Iron Author

Login Create Account Read All Entries

The Origin Of a Species

by MasterThiefEsq

What if the glpyhs were not concepts? What if they were sounds? No, that wasn’t how dragonscript worked, but…

She bolted upright in her bed, and ran over to her desk, nearly toppling the lamp as she lit it with her horn. With a puff of fire, she cleared away whatever dust had fallen on the ancient stone tablet, bringing out the sharp, claw-cut lines, made by a dragon millenia ago. The glyphs were oddly repetitive – this a mountain, this a tree, this a river, this the verb for motion, this the modifier rapidly – but, perhaps, the young linguist wondered.

She formed her lips into sounds, trying here a hard ch, then a [k], then vowels stuck on the end.

It can’t be… Equin?

The linguist went to her shelf of dictionaries and treatises and scrolls. She pulled the massive Principiae Linguae Equinae from the bottom shelf, with her cloven hooves so as not to damage it with careless magic or accidental fire. At her desk, she turned to the primer, alternating between sounding out consonant-vowel combinations and furious dragon-clawed scribbles, gradually perfecting about 30.

And then she looked back upon the tablet. And she beheld the story, and began to read.


The story of the beginning of the Kirin, our children.

Since we have nothing written to preserve the story of how you, our children, came to be, I have decided, with the aid of the few left who remember, to write it down for you to know and to share, so that you, our living works, may realize who you are and who you are destined to be.

In the four hundred and forty first year of the Dragon Lord Dorok the Cruel, a great war arose. After arising from sleep one afternoon, Dorok decreed that the Dragons should conquer the land to the South, which was great and green, and that we should kill and feast upon any of the fragile creatures there who resisted us, and enslave the rest so that the Dragons may live in leisure.

But that was not the war. For Dragons are a proud race, and from olden times took pride in living for themselves. What Dorok had proposed was abhorrent to them, as Dragons hunted for themselves and their mates and their children, and did not keep or hold others in bondage, lest the Race grow fat and idle by the work of others.

Dorok decreed that all who opposed him were enemies. And thus war between Dragons came. Most of the Dragons served king Dorok, but a few kept to the old and honorable ways. Thus while Dorok sought to fight with strength, inflicting terrible cruelties upon any Dragon he caught that would not serve, those who opposed him fought with speed, surprise, and guile. Where Dorok was, they were not, and where Dorok was weak, they appeared and ripped and teared and destroyed, flying back to shadow when their task was done. In his anger Dorok said that the non-loyal were little warriors fighting a little war. And thus the name of the Loyal Claws of the Honorable Dragons (already too long) became that of Guerilla, a word adopted, some said, from the Griffons, to disguise their intent.

In the four hundred and fifty ninth year of his reign, Dorok the Cruel took a hunting flight, and did not return. The guerillas sent back one of his claws. And Dorok’s son, Krak, ascended to Dragonlord upon the trials (from which the Loyal had been excluded). Krak decreed that the eggs of any Guerillas would be burned to ash in their shell and their mates taken for meat. For this he was known as Krak the Mad. But the Dragons obeyed, and there was much weeping among the Dragon Lands, the Dragon Maidens weeping for children that were no more, and many Dragon warriors of the Guerillas hurling themselves from cliffs so that they could join their eggs in death.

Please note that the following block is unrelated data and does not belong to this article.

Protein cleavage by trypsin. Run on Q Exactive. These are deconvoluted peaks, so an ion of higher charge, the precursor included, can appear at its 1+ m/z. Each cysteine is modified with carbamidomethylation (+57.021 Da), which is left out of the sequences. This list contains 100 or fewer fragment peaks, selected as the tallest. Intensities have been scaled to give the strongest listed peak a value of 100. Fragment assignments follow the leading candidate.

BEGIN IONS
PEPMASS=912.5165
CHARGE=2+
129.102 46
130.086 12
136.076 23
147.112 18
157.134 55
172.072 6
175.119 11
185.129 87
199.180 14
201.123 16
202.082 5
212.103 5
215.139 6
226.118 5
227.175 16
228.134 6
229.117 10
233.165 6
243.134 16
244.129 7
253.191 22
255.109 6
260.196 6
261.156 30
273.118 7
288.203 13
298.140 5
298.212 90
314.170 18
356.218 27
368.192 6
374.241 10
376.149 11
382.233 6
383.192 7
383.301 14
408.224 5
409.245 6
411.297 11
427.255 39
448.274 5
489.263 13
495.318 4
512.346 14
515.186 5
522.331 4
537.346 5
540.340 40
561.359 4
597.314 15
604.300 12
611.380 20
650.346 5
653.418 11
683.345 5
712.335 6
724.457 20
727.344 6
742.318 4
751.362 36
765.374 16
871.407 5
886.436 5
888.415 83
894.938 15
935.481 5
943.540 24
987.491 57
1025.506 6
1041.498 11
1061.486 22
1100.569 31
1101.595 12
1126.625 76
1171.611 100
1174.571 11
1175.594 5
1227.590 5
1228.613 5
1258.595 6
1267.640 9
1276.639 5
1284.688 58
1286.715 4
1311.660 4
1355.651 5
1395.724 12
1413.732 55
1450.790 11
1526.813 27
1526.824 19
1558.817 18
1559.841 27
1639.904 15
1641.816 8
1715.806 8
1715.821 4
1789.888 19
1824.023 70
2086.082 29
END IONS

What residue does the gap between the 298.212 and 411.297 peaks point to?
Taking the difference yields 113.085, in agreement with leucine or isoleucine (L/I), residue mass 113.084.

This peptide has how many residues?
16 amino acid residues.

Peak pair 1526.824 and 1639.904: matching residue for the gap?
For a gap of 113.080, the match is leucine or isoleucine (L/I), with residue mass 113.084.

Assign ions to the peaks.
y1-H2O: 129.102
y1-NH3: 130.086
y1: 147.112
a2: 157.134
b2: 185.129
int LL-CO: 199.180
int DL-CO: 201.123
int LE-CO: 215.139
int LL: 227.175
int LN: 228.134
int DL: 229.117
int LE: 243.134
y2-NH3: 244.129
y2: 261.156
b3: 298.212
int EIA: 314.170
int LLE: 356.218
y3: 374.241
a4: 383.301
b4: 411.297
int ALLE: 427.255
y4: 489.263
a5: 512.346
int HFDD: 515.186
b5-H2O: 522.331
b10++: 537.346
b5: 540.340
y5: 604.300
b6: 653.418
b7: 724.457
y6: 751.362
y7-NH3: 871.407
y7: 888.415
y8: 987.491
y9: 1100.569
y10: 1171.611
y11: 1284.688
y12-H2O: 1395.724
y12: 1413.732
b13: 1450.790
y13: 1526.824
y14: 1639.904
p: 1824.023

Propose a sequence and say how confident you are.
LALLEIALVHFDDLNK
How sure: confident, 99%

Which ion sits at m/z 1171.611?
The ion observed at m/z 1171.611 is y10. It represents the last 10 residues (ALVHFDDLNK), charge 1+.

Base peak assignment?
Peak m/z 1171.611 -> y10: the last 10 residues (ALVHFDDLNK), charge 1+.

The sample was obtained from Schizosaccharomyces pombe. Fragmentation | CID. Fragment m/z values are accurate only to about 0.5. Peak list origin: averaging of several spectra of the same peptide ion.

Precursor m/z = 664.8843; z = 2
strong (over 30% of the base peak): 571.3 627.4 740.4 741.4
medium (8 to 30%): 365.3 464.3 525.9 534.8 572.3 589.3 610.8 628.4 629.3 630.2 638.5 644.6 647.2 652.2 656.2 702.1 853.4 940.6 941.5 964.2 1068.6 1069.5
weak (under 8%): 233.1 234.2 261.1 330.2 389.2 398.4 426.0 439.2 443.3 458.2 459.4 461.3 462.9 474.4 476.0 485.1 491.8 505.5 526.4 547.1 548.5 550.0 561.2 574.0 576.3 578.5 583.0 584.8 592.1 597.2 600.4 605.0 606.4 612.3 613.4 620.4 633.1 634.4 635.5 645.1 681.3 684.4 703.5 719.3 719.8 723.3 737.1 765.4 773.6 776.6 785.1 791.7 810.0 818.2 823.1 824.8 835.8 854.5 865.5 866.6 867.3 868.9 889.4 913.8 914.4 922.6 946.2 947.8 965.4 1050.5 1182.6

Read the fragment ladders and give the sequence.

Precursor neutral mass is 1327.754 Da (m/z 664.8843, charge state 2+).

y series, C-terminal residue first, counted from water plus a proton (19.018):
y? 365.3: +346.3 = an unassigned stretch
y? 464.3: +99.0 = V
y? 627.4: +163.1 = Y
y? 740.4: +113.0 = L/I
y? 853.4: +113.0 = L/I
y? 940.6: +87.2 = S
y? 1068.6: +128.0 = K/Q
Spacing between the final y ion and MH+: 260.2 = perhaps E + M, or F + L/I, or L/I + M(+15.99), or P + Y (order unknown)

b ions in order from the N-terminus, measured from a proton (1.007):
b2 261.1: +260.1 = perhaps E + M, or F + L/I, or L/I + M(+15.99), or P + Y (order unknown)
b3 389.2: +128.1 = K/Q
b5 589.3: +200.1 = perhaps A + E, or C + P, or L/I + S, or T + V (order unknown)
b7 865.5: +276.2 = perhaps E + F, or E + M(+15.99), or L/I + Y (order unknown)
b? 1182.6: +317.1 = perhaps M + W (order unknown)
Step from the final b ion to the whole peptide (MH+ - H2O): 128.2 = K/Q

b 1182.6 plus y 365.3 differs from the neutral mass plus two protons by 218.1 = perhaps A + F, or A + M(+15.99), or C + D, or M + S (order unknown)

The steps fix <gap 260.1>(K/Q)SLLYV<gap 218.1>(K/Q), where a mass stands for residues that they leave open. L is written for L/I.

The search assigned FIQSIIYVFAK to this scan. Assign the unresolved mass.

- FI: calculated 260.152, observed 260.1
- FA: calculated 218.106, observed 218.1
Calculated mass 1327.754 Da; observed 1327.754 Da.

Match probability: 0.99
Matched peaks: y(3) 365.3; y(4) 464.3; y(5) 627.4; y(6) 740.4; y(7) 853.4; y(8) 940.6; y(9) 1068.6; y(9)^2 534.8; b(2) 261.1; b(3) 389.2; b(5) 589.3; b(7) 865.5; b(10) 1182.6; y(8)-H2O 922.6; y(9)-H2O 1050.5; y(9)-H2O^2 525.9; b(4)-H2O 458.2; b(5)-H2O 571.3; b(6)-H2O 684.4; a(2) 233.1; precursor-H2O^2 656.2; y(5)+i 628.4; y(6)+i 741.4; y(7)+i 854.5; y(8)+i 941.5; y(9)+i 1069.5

Of the hundreds of Guerillas who remained Loyal to the Dragon Ways, all but twelve Dragon Warriors, had bent claws before Krak, become meat, or died of grief. They had been decreed as outcasts and no Dragon Maiden able to carry on their line without facing the Madness of Krak. These twelve resolved to flee the Dragon lands so that the Way of Loyalty might endure. Of these, I was the youngest.

In the second year of Krak the Mad, we the Twelve found a good and fertile valley. We settled there, and reckoned it the First Year. There was no leader among us, every warrior simply did what we thought the community needed. We dragons could live for thousands of years, and we knew how to survive alone, but survive better in groups. Meat was plentiful, but the mountains had jewels, which we feasted upon with great relish, and occasionally, strange bulbs which we later learned were called onions.

And yet in the darkest hours before dawn each of us mourned the lives we left behind.

In the Fifty Fifth Year, one of our number spied a small herd entering the valley. These were unicorns, strange magical beings that none of us had ever seen, but whose otherworldly powers were legendary. After much debate, it was decided that both we and they were likely equally matched, that the valley was big enough that we could keep to the mountains and the skies, while they inhabited the plains below to grow crops and establish a village. They had nothing we needed or wanted.

Kai, one of the Eldest of the Twelve, had been silent during our speakings. He kept watch upon the unicorns, and noticed that they were not building a village, only living in a river cave that they had fortified. He argued that this was not normal, that equines were herd creatures who lived in villages, and that something was amiss.

Against the will of the others, Kai began spending his days watching the unicorns. Every day, he would land an acre closer. And every day, he would sit there, silent and stone, watching and waiting. When asked why he did that, he said, so that they would not be afraid of us, nor us of them.

In the Fifty Seventh Year, one of the unicorns finally approached Kai. What was said between them was not recorded, and Kai told not a soul. But they began spending more and more time together, and one day Kai told us their tale.

The twelve unicorns were all females. They had been exiled from a far kingdom to the South, by a ruler who had claimed their magic was impure and would pollute their kind. Their male consorts had abandoned them, and being short-lived, they were doomed, so they said, to die alone, and every night they mourned what they had lost.

It was between the words of Kai the Dragon, and Lin the Unicorn, that an understanding was reached. We would build them a village and protect them from any of their hostile kind, or from any Fallen dragons, that came into the valley. They in turn would feed us from their magic-given bounty and heal our wounds should we be injured.